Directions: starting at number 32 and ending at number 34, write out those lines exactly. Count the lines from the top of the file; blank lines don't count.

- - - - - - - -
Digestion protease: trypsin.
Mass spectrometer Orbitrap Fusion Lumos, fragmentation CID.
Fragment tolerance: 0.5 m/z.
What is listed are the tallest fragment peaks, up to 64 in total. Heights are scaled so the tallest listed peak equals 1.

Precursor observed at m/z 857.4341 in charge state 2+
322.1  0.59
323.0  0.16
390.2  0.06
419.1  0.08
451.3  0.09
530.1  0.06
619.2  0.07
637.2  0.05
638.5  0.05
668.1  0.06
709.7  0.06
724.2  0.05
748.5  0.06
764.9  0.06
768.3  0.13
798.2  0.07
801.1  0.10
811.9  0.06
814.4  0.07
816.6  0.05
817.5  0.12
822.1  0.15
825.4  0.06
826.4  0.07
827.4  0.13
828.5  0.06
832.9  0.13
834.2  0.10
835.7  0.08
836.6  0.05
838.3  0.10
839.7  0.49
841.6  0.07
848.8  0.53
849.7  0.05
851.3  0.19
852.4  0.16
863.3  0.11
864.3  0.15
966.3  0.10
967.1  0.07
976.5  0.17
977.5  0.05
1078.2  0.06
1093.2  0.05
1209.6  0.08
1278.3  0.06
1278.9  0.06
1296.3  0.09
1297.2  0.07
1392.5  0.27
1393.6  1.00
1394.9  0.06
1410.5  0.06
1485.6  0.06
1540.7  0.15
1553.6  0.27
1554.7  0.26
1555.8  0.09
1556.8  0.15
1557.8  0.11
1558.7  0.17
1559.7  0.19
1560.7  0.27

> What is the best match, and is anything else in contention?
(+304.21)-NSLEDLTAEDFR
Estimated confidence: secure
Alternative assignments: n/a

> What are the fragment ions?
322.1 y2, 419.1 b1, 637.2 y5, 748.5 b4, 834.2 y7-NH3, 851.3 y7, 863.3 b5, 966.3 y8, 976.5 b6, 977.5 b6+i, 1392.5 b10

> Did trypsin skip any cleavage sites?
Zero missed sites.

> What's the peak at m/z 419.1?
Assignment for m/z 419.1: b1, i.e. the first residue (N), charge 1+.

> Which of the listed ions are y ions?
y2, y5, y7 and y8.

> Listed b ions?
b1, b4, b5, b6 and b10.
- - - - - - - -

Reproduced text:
832.9  0.13
834.2  0.10
835.7  0.08